Mudflats, saltmarshes and seagrass on the south coast of the UK have received high loads of nitrogen and phosphorus for decades, from wastewater pollution, urban runoff and agricultural discharge. This has led to habitats being covered with mats of green algae, starving animals and plants of oxygen and hindering birds from reaching invertebrate prey. The degree of harm has become so serious that development of new homes has been paused under the EU Habitats Directive, until measures are in place to prevent development increasing nitrate pollution through wastewater.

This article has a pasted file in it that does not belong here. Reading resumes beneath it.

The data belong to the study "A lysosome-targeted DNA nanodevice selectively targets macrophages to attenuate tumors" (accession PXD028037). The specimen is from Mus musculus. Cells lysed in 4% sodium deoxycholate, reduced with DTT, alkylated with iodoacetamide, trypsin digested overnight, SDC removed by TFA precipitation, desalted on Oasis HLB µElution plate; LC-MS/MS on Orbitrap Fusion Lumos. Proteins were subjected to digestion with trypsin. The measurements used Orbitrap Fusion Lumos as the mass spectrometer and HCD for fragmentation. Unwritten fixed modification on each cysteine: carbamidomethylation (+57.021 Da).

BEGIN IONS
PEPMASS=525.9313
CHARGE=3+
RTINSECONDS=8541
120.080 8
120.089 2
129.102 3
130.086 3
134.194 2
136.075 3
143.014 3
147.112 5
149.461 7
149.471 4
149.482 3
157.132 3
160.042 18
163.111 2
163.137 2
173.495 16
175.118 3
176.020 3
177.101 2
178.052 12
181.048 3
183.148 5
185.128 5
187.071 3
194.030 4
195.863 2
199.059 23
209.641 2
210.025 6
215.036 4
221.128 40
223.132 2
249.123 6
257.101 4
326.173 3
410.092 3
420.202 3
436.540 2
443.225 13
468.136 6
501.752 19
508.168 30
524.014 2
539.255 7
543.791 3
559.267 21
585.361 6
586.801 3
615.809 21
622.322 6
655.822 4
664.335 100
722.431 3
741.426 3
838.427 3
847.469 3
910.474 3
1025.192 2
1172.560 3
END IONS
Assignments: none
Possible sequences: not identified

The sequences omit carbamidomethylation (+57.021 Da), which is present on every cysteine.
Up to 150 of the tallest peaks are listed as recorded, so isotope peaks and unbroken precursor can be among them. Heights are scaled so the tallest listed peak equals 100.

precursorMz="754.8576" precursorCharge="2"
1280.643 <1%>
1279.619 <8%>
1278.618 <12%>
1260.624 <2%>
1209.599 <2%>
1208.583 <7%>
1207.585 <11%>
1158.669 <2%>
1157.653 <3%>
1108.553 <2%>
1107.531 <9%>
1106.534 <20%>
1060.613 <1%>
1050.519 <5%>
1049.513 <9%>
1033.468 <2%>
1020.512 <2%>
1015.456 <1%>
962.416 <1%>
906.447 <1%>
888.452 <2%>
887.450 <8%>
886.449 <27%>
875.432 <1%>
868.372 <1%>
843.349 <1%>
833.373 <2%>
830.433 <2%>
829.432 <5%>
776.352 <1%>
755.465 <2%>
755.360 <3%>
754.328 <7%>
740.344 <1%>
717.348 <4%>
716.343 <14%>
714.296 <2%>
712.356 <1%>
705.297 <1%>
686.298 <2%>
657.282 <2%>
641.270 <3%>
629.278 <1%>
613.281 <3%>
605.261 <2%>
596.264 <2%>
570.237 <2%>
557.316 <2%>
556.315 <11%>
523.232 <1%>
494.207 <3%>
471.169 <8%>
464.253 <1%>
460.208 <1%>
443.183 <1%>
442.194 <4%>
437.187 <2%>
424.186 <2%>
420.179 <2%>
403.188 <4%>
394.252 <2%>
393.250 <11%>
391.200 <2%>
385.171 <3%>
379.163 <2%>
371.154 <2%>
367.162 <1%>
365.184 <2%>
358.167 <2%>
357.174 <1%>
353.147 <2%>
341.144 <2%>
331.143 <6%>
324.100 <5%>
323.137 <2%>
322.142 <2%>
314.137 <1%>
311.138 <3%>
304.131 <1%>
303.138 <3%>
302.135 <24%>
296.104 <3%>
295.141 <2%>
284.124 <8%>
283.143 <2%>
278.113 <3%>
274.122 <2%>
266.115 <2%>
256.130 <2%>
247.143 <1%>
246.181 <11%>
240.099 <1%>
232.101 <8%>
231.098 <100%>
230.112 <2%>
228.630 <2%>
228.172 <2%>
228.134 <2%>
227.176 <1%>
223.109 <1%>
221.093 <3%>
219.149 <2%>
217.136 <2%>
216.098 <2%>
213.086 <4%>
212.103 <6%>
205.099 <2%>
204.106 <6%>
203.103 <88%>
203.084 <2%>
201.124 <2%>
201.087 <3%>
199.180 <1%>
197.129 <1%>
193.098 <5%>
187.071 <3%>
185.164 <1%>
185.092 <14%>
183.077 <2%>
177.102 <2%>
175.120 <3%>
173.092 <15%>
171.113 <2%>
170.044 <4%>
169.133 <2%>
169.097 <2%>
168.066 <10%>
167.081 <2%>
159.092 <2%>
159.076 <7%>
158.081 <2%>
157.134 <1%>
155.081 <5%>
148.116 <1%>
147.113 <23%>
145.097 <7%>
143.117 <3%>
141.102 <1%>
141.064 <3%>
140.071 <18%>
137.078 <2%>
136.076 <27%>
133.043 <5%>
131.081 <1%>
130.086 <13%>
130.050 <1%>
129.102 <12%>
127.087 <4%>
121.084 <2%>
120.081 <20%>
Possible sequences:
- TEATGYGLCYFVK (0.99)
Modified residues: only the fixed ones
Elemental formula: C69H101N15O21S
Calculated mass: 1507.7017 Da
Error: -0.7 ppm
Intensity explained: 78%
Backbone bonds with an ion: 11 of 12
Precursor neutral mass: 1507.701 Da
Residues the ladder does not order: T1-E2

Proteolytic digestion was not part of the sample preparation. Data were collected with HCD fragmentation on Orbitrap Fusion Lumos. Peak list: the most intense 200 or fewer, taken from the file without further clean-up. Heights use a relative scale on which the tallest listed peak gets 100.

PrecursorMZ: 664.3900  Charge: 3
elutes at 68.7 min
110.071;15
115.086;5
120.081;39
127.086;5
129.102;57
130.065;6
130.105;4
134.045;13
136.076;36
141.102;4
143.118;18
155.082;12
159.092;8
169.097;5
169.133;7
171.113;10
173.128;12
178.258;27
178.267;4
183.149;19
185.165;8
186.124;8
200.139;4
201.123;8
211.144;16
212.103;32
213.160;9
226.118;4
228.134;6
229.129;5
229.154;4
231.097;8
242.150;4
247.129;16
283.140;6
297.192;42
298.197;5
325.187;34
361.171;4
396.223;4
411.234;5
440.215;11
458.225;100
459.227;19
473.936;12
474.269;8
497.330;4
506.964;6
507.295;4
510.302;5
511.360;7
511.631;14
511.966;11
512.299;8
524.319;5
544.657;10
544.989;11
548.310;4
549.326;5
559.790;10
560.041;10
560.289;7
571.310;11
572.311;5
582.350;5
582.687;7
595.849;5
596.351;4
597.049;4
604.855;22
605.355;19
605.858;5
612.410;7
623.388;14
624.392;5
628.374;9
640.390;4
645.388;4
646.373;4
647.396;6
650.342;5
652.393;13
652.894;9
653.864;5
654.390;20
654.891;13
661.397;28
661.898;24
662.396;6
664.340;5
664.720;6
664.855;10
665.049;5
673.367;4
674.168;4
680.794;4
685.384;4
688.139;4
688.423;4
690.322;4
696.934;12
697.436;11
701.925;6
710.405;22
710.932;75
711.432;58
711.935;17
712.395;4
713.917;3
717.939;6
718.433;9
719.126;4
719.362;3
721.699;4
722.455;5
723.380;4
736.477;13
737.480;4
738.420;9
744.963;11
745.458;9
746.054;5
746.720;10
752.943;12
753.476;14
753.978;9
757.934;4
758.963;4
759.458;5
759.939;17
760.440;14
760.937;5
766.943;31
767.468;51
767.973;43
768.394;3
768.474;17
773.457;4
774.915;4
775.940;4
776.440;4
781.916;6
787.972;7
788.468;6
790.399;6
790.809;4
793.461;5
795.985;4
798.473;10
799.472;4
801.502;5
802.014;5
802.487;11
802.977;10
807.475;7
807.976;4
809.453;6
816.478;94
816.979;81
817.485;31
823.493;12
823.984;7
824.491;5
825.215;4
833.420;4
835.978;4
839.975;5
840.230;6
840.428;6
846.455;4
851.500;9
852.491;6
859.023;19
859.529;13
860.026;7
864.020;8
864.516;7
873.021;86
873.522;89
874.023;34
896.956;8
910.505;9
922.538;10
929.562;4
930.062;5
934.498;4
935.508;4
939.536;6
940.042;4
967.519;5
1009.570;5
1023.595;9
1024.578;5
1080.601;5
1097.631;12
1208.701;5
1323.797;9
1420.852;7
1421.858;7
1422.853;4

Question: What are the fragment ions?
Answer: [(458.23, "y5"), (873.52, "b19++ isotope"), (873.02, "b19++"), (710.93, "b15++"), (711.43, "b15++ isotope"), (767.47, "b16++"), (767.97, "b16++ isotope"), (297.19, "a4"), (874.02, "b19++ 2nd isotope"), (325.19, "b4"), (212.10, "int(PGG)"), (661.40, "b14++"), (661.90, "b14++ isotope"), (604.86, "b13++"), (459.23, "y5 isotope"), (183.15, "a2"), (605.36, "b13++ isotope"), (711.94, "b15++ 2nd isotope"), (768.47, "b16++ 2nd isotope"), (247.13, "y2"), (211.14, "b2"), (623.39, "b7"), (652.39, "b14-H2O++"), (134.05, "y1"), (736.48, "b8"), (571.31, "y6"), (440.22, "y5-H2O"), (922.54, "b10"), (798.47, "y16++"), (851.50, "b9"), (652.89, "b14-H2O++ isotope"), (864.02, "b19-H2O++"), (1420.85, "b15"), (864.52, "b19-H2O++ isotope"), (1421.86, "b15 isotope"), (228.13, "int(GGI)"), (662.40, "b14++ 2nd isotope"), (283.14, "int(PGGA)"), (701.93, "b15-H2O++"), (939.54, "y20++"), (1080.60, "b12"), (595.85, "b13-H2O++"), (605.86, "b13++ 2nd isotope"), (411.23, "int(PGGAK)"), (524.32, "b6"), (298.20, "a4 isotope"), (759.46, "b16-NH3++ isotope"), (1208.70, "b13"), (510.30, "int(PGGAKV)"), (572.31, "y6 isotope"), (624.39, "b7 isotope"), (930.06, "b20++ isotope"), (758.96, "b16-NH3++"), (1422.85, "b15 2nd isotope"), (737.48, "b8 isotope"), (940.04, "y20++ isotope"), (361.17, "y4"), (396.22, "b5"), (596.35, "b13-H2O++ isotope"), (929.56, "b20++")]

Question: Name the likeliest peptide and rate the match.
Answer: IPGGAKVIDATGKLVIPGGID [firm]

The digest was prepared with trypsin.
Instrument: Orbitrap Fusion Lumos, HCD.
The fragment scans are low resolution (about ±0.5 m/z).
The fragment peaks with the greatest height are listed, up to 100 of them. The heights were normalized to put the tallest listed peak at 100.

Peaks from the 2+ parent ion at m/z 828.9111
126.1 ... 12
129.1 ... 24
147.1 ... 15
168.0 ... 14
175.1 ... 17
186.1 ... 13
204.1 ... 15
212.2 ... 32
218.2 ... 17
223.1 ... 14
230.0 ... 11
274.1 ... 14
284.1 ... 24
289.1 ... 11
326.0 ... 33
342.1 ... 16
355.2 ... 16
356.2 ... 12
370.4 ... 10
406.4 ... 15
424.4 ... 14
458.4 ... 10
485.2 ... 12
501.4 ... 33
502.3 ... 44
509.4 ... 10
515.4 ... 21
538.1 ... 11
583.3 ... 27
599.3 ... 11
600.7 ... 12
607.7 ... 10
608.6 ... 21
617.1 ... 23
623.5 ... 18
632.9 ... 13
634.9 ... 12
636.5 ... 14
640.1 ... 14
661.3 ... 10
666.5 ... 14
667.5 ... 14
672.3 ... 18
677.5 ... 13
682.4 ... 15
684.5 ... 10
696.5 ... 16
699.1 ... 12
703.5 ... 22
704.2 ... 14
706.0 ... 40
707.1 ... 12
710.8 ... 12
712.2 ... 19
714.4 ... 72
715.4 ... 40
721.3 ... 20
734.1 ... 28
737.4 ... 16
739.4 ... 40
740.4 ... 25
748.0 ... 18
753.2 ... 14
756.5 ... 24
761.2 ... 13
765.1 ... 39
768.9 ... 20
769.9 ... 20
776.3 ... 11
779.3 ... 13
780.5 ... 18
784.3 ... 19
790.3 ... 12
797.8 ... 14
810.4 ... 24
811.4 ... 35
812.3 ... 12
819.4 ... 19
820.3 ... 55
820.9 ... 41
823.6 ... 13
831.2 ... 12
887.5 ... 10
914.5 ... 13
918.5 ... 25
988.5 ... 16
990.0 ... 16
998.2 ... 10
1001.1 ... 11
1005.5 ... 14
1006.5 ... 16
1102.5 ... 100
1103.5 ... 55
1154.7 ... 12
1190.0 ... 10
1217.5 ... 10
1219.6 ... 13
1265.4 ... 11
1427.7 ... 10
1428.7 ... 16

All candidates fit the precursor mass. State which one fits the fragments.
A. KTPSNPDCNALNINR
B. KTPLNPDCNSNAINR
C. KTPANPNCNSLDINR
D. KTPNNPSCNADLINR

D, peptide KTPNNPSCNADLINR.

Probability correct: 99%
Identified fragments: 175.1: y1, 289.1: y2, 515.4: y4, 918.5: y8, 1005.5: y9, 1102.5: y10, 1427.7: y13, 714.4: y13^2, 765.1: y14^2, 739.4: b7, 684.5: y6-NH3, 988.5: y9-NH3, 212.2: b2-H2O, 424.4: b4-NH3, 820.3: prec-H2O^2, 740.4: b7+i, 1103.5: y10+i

The Hampshire & Isle of Wight Wildlife Trust is instigating a ‘nitrate offset’ scheme to permit housing developments to offset and reduce nitrate pollution, whilst simultaneously creating new wildlife habitats. Under this scheme, developers will be able to pay for the rewilding of intensively managed farmland, meaning this land will no longer leach nutrients but will instead become the site of new natural habitats, such as traditionally grazed meadows, wetlands and woodland. The reduction in nitrate pollution from taking farmland out of production should outweigh the additional pollution from the housing development. This scheme is only one of a few different nitrate offset options that the developers have – other schemes such as improving wastewater treatment are also available. Ideally, wastewater treatment would be improved in addition to using the rewilding offset scheme.Tweet